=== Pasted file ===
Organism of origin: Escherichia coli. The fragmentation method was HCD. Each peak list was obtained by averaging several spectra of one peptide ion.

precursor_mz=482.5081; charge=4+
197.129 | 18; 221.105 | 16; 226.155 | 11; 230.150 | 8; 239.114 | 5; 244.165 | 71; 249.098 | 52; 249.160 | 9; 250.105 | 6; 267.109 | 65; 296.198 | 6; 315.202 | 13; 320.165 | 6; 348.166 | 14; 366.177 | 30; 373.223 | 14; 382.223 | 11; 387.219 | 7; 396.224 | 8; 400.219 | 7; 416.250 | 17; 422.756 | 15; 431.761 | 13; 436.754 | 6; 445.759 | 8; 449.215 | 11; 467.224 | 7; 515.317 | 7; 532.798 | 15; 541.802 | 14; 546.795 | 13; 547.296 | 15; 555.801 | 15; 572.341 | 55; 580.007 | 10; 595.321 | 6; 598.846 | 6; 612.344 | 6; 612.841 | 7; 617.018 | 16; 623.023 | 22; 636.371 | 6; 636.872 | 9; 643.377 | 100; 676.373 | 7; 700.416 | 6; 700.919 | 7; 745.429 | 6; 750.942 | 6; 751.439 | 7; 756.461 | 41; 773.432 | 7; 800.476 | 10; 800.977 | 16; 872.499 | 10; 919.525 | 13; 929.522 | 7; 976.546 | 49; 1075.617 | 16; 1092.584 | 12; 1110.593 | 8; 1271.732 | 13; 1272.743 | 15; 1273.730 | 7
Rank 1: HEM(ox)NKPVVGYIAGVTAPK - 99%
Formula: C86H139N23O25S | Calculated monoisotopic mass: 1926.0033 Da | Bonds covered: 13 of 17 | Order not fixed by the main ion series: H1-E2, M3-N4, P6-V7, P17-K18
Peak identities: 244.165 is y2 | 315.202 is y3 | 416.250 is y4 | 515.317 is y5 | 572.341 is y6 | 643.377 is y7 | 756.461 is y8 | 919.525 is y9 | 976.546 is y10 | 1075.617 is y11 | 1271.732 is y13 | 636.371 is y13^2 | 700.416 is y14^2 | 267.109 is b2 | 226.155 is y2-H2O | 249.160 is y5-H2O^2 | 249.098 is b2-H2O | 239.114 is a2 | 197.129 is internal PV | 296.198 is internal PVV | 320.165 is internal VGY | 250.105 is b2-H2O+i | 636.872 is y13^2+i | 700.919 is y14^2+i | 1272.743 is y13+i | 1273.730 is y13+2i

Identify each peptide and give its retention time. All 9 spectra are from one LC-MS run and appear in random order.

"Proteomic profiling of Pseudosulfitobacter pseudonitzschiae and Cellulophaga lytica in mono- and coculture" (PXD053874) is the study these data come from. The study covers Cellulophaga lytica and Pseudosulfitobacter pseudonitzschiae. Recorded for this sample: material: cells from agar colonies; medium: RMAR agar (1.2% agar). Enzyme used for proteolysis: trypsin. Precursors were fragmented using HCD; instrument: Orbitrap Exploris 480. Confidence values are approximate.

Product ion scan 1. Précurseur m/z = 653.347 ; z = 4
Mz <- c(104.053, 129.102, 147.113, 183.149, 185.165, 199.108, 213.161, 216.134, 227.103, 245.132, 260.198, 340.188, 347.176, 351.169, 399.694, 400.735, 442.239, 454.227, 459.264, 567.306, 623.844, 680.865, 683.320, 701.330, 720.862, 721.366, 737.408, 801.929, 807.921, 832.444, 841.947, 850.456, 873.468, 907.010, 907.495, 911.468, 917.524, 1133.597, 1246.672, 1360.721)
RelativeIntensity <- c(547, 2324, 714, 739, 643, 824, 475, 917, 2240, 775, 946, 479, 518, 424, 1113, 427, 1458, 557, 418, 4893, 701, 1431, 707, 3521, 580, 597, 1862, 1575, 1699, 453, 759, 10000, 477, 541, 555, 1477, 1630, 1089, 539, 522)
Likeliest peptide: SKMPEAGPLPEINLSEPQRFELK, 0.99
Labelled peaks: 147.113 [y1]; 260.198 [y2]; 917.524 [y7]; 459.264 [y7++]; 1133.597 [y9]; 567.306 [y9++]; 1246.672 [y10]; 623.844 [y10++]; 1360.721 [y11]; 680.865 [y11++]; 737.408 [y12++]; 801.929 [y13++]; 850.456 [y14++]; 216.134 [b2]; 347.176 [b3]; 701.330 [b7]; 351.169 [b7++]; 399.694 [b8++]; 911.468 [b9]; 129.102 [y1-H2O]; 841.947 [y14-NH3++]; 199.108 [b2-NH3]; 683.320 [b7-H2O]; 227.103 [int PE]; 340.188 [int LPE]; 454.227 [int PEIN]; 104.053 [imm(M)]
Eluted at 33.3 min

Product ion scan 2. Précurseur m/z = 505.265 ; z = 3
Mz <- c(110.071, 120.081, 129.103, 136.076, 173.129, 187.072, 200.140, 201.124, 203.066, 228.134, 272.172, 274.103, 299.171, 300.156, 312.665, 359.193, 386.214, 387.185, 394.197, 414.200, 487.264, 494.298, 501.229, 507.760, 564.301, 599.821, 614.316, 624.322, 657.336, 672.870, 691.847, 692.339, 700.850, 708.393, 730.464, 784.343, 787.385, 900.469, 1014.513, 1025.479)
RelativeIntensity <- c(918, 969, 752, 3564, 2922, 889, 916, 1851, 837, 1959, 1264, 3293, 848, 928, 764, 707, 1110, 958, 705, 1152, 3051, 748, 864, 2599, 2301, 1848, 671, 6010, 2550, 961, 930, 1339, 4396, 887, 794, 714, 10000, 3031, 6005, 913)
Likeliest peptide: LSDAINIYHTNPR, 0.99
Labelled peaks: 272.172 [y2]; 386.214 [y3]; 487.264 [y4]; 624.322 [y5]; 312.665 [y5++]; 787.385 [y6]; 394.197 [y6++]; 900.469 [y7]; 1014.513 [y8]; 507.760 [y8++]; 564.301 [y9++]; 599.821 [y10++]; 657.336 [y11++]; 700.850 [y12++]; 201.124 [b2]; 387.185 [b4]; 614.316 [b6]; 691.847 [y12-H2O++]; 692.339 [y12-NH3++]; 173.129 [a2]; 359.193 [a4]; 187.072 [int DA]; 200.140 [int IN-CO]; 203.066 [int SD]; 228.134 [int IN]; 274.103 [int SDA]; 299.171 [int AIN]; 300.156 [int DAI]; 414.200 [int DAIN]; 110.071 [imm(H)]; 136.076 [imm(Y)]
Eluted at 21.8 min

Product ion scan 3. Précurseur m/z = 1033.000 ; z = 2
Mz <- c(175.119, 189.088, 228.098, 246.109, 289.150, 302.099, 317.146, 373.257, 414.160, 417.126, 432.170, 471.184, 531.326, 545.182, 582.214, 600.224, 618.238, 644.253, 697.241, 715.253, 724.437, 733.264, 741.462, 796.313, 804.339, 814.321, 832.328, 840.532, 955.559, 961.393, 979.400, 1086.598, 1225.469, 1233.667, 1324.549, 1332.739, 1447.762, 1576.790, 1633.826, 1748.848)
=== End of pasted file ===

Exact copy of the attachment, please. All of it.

Organism of origin: Escherichia coli. The fragmentation method was HCD. Each peak list was obtained by averaging several spectra of one peptide ion.

precursor_mz=482.5081; charge=4+
197.129 | 18; 221.105 | 16; 226.155 | 11; 230.150 | 8; 239.114 | 5; 244.165 | 71; 249.098 | 52; 249.160 | 9; 250.105 | 6; 267.109 | 65; 296.198 | 6; 315.202 | 13; 320.165 | 6; 348.166 | 14; 366.177 | 30; 373.223 | 14; 382.223 | 11; 387.219 | 7; 396.224 | 8; 400.219 | 7; 416.250 | 17; 422.756 | 15; 431.761 | 13; 436.754 | 6; 445.759 | 8; 449.215 | 11; 467.224 | 7; 515.317 | 7; 532.798 | 15; 541.802 | 14; 546.795 | 13; 547.296 | 15; 555.801 | 15; 572.341 | 55; 580.007 | 10; 595.321 | 6; 598.846 | 6; 612.344 | 6; 612.841 | 7; 617.018 | 16; 623.023 | 22; 636.371 | 6; 636.872 | 9; 643.377 | 100; 676.373 | 7; 700.416 | 6; 700.919 | 7; 745.429 | 6; 750.942 | 6; 751.439 | 7; 756.461 | 41; 773.432 | 7; 800.476 | 10; 800.977 | 16; 872.499 | 10; 919.525 | 13; 929.522 | 7; 976.546 | 49; 1075.617 | 16; 1092.584 | 12; 1110.593 | 8; 1271.732 | 13; 1272.743 | 15; 1273.730 | 7
Rank 1: HEM(ox)NKPVVGYIAGVTAPK - 99%
Formula: C86H139N23O25S | Calculated monoisotopic mass: 1926.0033 Da | Bonds covered: 13 of 17 | Order not fixed by the main ion series: H1-E2, M3-N4, P6-V7, P17-K18
Peak identities: 244.165 is y2 | 315.202 is y3 | 416.250 is y4 | 515.317 is y5 | 572.341 is y6 | 643.377 is y7 | 756.461 is y8 | 919.525 is y9 | 976.546 is y10 | 1075.617 is y11 | 1271.732 is y13 | 636.371 is y13^2 | 700.416 is y14^2 | 267.109 is b2 | 226.155 is y2-H2O | 249.160 is y5-H2O^2 | 249.098 is b2-H2O | 239.114 is a2 | 197.129 is internal PV | 296.198 is internal PVV | 320.165 is internal VGY | 250.105 is b2-H2O+i | 636.872 is y13^2+i | 700.919 is y14^2+i | 1272.743 is y13+i | 1273.730 is y13+2i

Identify each peptide and give its retention time. All 9 spectra are from one LC-MS run and appear in random order.

"Proteomic profiling of Pseudosulfitobacter pseudonitzschiae and Cellulophaga lytica in mono- and coculture" (PXD053874) is the study these data come from. The study covers Cellulophaga lytica and Pseudosulfitobacter pseudonitzschiae. Recorded for this sample: material: cells from agar colonies; medium: RMAR agar (1.2% agar). Enzyme used for proteolysis: trypsin. Precursors were fragmented using HCD; instrument: Orbitrap Exploris 480. Confidence values are approximate.

Product ion scan 1. Précurseur m/z = 653.347 ; z = 4
Mz <- c(104.053, 129.102, 147.113, 183.149, 185.165, 199.108, 213.161, 216.134, 227.103, 245.132, 260.198, 340.188, 347.176, 351.169, 399.694, 400.735, 442.239, 454.227, 459.264, 567.306, 623.844, 680.865, 683.320, 701.330, 720.862, 721.366, 737.408, 801.929, 807.921, 832.444, 841.947, 850.456, 873.468, 907.010, 907.495, 911.468, 917.524, 1133.597, 1246.672, 1360.721)
RelativeIntensity <- c(547, 2324, 714, 739, 643, 824, 475, 917, 2240, 775, 946, 479, 518, 424, 1113, 427, 1458, 557, 418, 4893, 701, 1431, 707, 3521, 580, 597, 1862, 1575, 1699, 453, 759, 10000, 477, 541, 555, 1477, 1630, 1089, 539, 522)
Likeliest peptide: SKMPEAGPLPEINLSEPQRFELK, 0.99
Labelled peaks: 147.113 [y1]; 260.198 [y2]; 917.524 [y7]; 459.264 [y7++]; 1133.597 [y9]; 567.306 [y9++]; 1246.672 [y10]; 623.844 [y10++]; 1360.721 [y11]; 680.865 [y11++]; 737.408 [y12++]; 801.929 [y13++]; 850.456 [y14++]; 216.134 [b2]; 347.176 [b3]; 701.330 [b7]; 351.169 [b7++]; 399.694 [b8++]; 911.468 [b9]; 129.102 [y1-H2O]; 841.947 [y14-NH3++]; 199.108 [b2-NH3]; 683.320 [b7-H2O]; 227.103 [int PE]; 340.188 [int LPE]; 454.227 [int PEIN]; 104.053 [imm(M)]
Eluted at 33.3 min

Product ion scan 2. Précurseur m/z = 505.265 ; z = 3
Mz <- c(110.071, 120.081, 129.103, 136.076, 173.129, 187.072, 200.140, 201.124, 203.066, 228.134, 272.172, 274.103, 299.171, 300.156, 312.665, 359.193, 386.214, 387.185, 394.197, 414.200, 487.264, 494.298, 501.229, 507.760, 564.301, 599.821, 614.316, 624.322, 657.336, 672.870, 691.847, 692.339, 700.850, 708.393, 730.464, 784.343, 787.385, 900.469, 1014.513, 1025.479)
RelativeIntensity <- c(918, 969, 752, 3564, 2922, 889, 916, 1851, 837, 1959, 1264, 3293, 848, 928, 764, 707, 1110, 958, 705, 1152, 3051, 748, 864, 2599, 2301, 1848, 671, 6010, 2550, 961, 930, 1339, 4396, 887, 794, 714, 10000, 3031, 6005, 913)
Likeliest peptide: LSDAINIYHTNPR, 0.99
Labelled peaks: 272.172 [y2]; 386.214 [y3]; 487.264 [y4]; 624.322 [y5]; 312.665 [y5++]; 787.385 [y6]; 394.197 [y6++]; 900.469 [y7]; 1014.513 [y8]; 507.760 [y8++]; 564.301 [y9++]; 599.821 [y10++]; 657.336 [y11++]; 700.850 [y12++]; 201.124 [b2]; 387.185 [b4]; 614.316 [b6]; 691.847 [y12-H2O++]; 692.339 [y12-NH3++]; 173.129 [a2]; 359.193 [a4]; 187.072 [int DA]; 200.140 [int IN-CO]; 203.066 [int SD]; 228.134 [int IN]; 274.103 [int SDA]; 299.171 [int AIN]; 300.156 [int DAI]; 414.200 [int DAIN]; 110.071 [imm(H)]; 136.076 [imm(Y)]
Eluted at 21.8 min

Product ion scan 3. Précurseur m/z = 1033.000 ; z = 2
Mz <- c(175.119, 189.088, 228.098, 246.109, 289.150, 302.099, 317.146, 373.257, 414.160, 417.126, 432.170, 471.184, 531.326, 545.182, 582.214, 600.224, 618.238, 644.253, 697.241, 715.253, 724.437, 733.264, 741.462, 796.313, 804.339, 814.321, 832.328, 840.532, 955.559, 961.393, 979.400, 1086.598, 1225.469, 1233.667, 1324.549, 1332.739, 1447.762, 1576.790, 1633.826, 1748.848)